The Sierra Nevada Bighorn Sheep Recovery Program implemented the first successful reintroduction of a new herd of Sierra bighorn since 1988! The new herd, centered at Olancha Peak, contains ten ewes and four rams.
“This is the first reintroduction effort of a new herd of Sierra Nevada bighorn sheep since 1988,” said Tom Stephenson, CDFW bighorn recovery program leader.
Historically, Sierra bighorn were abundant throughout the Sierra Nevada; however, by the 1970s, only two herds remained. Disease spread by domestic sheep and unregulated commercial hunting are believed to have caused their demise.
“Many endangered species remain on the brink of extinction with poor prospects for recovery after they receive federal protection,” said Stephenson. “Through our conservation efforts, we have a unique opportunity to reach recovery goals for an alpine specialist that is native only to California.”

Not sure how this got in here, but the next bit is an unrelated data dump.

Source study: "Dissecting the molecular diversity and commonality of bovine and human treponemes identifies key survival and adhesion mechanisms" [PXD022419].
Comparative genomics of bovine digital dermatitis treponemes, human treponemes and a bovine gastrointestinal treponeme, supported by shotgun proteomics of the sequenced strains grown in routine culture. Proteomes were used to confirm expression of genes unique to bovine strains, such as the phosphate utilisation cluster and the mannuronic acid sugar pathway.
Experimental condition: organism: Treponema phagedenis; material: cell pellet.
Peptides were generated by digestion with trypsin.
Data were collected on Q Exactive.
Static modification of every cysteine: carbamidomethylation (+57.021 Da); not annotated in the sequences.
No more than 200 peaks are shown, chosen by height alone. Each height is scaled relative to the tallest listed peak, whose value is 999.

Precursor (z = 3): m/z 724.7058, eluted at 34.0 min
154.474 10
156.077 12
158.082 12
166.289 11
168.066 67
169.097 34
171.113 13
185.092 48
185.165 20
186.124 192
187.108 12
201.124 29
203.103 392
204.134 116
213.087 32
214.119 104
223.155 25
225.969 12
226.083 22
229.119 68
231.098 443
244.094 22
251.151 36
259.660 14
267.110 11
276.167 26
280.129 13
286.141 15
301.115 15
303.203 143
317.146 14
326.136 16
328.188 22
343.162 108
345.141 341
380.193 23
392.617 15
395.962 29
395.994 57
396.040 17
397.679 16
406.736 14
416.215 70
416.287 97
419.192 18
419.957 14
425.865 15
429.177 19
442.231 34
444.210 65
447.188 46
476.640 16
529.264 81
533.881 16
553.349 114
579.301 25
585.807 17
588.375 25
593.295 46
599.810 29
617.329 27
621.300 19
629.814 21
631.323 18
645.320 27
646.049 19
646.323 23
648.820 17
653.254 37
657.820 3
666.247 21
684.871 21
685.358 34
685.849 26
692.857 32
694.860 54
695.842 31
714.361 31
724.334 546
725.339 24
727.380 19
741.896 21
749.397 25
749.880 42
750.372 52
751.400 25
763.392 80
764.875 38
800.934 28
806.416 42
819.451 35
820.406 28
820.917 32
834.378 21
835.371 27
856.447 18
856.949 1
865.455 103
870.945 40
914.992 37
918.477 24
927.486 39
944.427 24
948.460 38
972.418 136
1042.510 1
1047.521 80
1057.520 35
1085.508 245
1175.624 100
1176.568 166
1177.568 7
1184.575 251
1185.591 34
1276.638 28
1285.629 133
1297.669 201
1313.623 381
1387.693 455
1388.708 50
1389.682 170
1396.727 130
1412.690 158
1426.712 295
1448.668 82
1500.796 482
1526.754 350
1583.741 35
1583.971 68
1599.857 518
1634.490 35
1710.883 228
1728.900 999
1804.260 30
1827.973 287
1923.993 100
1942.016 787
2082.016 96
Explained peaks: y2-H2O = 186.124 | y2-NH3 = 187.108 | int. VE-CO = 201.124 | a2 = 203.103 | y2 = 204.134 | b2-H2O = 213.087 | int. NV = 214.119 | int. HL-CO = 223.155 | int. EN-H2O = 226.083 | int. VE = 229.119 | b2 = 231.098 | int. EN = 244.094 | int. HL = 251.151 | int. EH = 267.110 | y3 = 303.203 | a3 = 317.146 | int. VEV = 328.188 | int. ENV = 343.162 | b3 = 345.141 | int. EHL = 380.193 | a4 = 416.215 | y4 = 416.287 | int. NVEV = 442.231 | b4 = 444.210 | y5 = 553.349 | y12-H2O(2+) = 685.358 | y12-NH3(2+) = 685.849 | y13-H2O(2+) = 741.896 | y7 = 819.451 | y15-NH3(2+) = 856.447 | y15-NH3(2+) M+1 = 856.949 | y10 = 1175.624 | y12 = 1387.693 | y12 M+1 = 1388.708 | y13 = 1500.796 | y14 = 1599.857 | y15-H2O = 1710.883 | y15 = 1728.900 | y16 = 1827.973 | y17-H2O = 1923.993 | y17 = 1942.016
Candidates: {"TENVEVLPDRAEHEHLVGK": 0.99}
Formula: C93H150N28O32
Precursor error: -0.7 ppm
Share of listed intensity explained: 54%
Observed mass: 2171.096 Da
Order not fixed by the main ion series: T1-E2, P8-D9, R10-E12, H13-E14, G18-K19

During the week of March 25, 2013 10 female and four male bighorn sheep were captured from two of the largest existing herds in the Sierra Nevada and reintroduced to the vacant herd unit of Olancha Peak at the southern end of the range in Inyo County. Six additional females were moved to two small northern herds, Convict Creek and Mount Gibbs, for augmentation of those herds.
Following this recent effort, there are now 10 herds of Sierra bighorn between Owens Lake and Mono Lake. Three additional herds are needed to meet recovery goals. The population currently numbers around 500 animals and is up considerably from a low of just over 100 animals.